Alimentary systems 14 - Clinical Malnutrition Flashcards Preview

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Flashcards in Alimentary systems 14 - Clinical Malnutrition Deck (28)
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1
Q

Define malnutrition

A
  • A state of nutrition in which a deficiency, imbalance or excess of energy, protein and other nutrients causes measurable adverse effects on tissue, body form and function and clinical outcome
2
Q

What is the annual cost of under nutrition?

A

19.6 billion

3
Q

List the causes of malnutrition

A
  • Food insecurity
  • Poor social and care environment
  • Poor access to healthcare
  • Results in inadequate food and disease
4
Q

List the consequences of malnutrition

A
  • Low energy
  • Muscle weakness
  • Infertility
  • Weakened immune system
  • Increased risk of hospital admissions
  • Weak bones so increased risk of fall
  • Depression
5
Q

How is malnutrition diagnosed?

A
  • First nutritional screening is carried out by a non-specialist nurse or health care worker
  • Then if necessary there is a nutrition assessment by a specialist
  • Finally there is diagnosis
6
Q

What happens in nutrition screening?

A
  • Quick and simple initial asessment of the patient
  • Taken at regular intervals
  • Assess nutritional status and categorise into risk, for example using the MUST tool (BMI, weight loss score, acute disease affect score)
7
Q

How is nutritional status assessed?

A
  • Weight
  • Percentage weight loss and time period
  • BMI
  • Handgrip measure, skinfold thickness and muscle circumference
  • Dietary recall/food diary
  • Albumin and CRP, creatinine and cholesterol
8
Q

List the types of parenteral nutrition

A
  • Total parental nutrition is directly into the vena cava

- Peripheral parental nutrition is in a peripheral blood vessel

9
Q

List the types of enteral nutrition

A
  • Nasogastric tube
  • Nasoduodenal tube
  • Gastrotomy tube
  • Jejunostomy tube
10
Q

When is a nasogastric tube used?

A
  • When feeding is for less than 1 month
  • Crohns disease
  • Patients are unconscious
  • Patients have a functioning gut but cannot swallow
11
Q

When are gastrostomies and jejunostomies used?

A
  • When the upper GI tract is damaged
  • Used for long term enteral feeding
  • Inserted endoscopically or radiologically
12
Q

How is the amount to feed a patient assessed?

A
  • Indirect calorimetry (gold standard) by measuring gas exchange
  • In practice administer 25-30kcal/kg
13
Q

List the complications of enteral feeding

A
  • Nausea and vomiting
  • Tube issues
  • Diarrhoea
  • Constipation
14
Q

Define parenteral nutrition

A

The administration of nutrients either centrally or peripherally where the gastrointestinal tract is inaccessible or there is insufficient gastrointestinal function

15
Q

List the insertion parenteral nutrition complications

A
  • Pneumothorax
  • Bleeding
  • Misplacement
16
Q

List the line complications of parenteral nutrition

A
  • Line sepsis
  • Thrombosis/phlebitis
  • Occlusion
  • Dislodgement, fracture or leaking
17
Q

List the metabolic complications of parenteral nutrition

A
  • Refeeding syndrome
  • Hyper/hypoglycaemia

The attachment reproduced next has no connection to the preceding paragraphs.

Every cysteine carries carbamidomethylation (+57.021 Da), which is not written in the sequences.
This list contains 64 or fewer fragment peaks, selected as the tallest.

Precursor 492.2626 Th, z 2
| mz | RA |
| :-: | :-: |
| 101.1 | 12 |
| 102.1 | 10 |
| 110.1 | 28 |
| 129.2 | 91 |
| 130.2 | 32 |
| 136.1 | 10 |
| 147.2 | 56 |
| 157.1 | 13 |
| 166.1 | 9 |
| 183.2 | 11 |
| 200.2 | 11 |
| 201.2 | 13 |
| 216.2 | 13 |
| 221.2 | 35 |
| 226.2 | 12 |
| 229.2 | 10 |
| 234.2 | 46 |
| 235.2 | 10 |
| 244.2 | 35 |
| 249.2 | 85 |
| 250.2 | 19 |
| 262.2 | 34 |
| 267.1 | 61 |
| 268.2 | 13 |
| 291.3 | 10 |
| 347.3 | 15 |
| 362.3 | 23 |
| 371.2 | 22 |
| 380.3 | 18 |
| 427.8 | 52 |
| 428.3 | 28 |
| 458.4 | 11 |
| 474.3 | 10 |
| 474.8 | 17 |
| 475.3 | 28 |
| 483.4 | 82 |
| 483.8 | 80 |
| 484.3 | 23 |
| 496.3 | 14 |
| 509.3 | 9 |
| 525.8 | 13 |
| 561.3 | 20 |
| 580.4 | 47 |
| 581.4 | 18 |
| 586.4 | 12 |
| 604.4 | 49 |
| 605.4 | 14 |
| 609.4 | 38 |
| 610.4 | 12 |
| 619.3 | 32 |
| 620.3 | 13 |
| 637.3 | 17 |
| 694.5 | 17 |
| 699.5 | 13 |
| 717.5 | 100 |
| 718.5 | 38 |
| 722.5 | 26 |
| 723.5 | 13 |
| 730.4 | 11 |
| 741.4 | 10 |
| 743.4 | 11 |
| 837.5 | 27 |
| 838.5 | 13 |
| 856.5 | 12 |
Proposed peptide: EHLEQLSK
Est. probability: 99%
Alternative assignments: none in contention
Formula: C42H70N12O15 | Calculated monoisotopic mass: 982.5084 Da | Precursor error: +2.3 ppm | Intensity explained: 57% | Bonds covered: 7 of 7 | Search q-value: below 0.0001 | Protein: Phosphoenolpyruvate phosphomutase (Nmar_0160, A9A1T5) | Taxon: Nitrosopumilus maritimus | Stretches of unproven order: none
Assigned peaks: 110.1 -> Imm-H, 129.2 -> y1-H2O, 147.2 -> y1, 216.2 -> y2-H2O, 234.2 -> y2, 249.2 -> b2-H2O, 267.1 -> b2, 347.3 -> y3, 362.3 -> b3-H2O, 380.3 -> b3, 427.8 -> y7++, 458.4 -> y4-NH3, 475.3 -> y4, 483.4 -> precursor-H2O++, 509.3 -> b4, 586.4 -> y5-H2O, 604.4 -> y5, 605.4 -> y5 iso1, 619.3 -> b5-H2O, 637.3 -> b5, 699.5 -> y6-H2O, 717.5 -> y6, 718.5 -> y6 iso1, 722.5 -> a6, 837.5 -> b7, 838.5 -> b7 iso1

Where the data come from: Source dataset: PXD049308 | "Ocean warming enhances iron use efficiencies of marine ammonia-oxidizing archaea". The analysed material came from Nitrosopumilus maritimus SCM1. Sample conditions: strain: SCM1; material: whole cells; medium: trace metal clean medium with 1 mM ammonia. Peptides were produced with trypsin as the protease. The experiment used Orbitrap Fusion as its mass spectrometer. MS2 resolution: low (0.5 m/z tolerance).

• Electrolyte disturbances
  • Liver disease
  • Metabolic bone disease
  • Gallstones
18
Q

List the advantages and disadvantages of parenteral feeding

A
  • Advantage is that you can feed patients with no GI function
  • Disadvantages include risk of sepsis, expensive, placed in radiology, needs close monitoring
19
Q

List the advantages and disadvantages of enteral feeding

A
  • Easy access
  • Can be placed by nurses
  • Risk of aspiration
  • Hard to confirm position
  • Can cause trauma
20
Q

Define refeeding syndrome

A

Metabolic disturbances that occur as a result of reinstitution of nutrition to patients who arestarved or severely malnourished

21
Q

List the stages of refeeding syndrome

A
  • Malnutrition results in low glucagon, high insulin and high cortisol
  • As as result there is gluconeogenesis, glycogenolysis and protein catabolism
  • Upon refeeding, there is insuling secretion and as a result increased glucose uptake, phosphorous magnesium and potassium uptake and thiamine use
  • As a result there is hypophosphataemia, hypokalaemia, hypomagnesaemia and sodium and water retention
22
Q

List the consequences of refeeding syndrome

A
  • Low phosphate causes altered myocardial function, arrhythmia, heart failure. Acute ventilatory syndrome, paralysis and confusion
  • Low magnesium causes arrhythmia, tachycardia, slow breathing, weakness, confusion, muscle tremors
  • Low potassium causes arrhythmias, cardiac arrest, respiratory distress, paralysis, weakness and rhabdomyolysis
23
Q

Describe the management of refeeding syndrome

A
  • Replace electrolytes
  • Vitamin suppliments
  • Nutrition support at max of 10kcal/kg/day
24
Q

What is short bowel syndrome?

A
  • Significant removal of the bowel (due to crohns, cancer, ulcerative collitis) leaving less then 100cm
  • Results in dehydration, malnutrition and malabsorption
25
Q

How is short bowel syndrome managed?

A
  • Provide adequate nutrition for patients
  • Ensure adequate water and electrolytes
  • Correct and prevent acid base imbalance
26
Q

List the symptoms of short bowel syndrome

A
  • Abdominal pain
  • Diarrhea and steatorrhea
  • Fluid depletion
  • Weight loss and malnutrition
27
Q

Describe the metabolism of alcholol

A
  • Ethanal to acetaldehyde via catalase or NAD (increases reactive oxidative species formation)
  • Acetaldehyde to acetate
28
Q

List the physical effects of alcohol

A
  • Wernickes encephalopathy, cerebral atrophy, optic atrophy, peripheral neuropathy
  • Hypertension, alcoholic cardiomyophathy, stroke
  • Liver cancer, pancreattis, hepatitis
  • Renal failure
  • Gout
  • Impotence, breast cancer